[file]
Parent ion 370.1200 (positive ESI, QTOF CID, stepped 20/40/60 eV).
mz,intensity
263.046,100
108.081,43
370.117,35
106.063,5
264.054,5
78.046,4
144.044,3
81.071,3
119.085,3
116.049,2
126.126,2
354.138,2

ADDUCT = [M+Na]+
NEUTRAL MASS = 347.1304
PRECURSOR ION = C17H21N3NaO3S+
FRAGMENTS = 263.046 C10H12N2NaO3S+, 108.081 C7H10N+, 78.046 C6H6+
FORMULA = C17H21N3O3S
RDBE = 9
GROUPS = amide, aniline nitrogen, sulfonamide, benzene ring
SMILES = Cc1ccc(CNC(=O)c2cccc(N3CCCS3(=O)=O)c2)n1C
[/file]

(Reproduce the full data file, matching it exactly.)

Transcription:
Parent ion 370.1200 (positive ESI, QTOF CID, stepped 20/40/60 eV).
mz,intensity
263.046,100
108.081,43
370.117,35
106.063,5
264.054,5
78.046,4
144.044,3
81.071,3
119.085,3
116.049,2
126.126,2
354.138,2

ADDUCT = [M+Na]+
NEUTRAL MASS = 347.1304
PRECURSOR ION = C17H21N3NaO3S+
FRAGMENTS = 263.046 C10H12N2NaO3S+, 108.081 C7H10N+, 78.046 C6H6+
FORMULA = C17H21N3O3S
RDBE = 9
GROUPS = amide, aniline nitrogen, sulfonamide, benzene ring
SMILES = Cc1ccc(CNC(=O)c2cccc(N3CCCS3(=O)=O)c2)n1C